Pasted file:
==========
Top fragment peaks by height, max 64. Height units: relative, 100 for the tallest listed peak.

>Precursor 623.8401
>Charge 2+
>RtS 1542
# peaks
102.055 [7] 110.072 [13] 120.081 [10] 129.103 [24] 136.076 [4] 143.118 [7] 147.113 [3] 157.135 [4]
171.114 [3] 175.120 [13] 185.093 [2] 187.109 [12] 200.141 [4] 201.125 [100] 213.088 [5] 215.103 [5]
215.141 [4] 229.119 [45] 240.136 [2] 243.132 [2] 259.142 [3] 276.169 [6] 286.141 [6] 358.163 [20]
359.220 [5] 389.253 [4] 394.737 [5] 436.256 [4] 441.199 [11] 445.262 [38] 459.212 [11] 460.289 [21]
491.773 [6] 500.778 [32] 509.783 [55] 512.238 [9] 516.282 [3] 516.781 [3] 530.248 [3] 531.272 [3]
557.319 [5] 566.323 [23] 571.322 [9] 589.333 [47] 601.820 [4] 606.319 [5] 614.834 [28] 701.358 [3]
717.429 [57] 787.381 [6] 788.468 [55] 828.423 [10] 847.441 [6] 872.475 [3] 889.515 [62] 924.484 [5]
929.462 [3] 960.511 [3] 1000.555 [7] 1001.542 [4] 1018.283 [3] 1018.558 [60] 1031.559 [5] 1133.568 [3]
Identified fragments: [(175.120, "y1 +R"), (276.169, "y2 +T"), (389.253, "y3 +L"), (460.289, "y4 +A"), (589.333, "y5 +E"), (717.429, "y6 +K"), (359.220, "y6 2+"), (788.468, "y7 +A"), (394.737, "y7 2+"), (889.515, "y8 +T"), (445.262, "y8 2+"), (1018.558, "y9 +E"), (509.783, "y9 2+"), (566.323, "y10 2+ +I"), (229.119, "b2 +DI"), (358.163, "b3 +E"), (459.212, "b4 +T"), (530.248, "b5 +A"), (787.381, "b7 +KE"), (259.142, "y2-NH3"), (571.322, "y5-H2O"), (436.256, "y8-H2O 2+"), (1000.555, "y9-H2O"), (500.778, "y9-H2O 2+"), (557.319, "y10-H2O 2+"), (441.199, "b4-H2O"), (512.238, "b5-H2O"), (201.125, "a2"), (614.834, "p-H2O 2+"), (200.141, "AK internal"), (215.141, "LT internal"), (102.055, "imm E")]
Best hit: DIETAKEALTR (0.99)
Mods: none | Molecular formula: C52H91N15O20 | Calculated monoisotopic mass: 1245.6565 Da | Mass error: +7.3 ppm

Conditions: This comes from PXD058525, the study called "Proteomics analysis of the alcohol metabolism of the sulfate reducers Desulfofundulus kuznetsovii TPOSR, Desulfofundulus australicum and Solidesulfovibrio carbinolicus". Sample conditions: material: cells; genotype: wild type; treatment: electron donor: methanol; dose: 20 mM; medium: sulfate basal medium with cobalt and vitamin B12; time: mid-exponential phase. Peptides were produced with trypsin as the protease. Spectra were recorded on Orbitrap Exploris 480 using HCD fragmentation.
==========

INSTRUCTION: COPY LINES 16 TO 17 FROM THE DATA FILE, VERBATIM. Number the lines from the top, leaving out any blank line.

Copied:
Mods: none | Molecular formula: C52H91N15O20 | Calculated monoisotopic mass: 1245.6565 Da | Mass error: +7.3 ppm

Conditions: This comes from PXD058525, the study called "Proteomics analysis of the alcohol metabolism of the sulfate reducers Desulfofundulus kuznetsovii TPOSR, Desulfofundulus australicum and Solidesulfovibrio carbinolicus". Sample conditions: material: cells; genotype: wild type; treatment: electron donor: methanol; dose: 20 mM; medium: sulfate basal medium with cobalt and vitamin B12; time: mid-exponential phase. Peptides were produced with trypsin as the protease. Spectra were recorded on Orbitrap Exploris 480 using HCD fragmentation.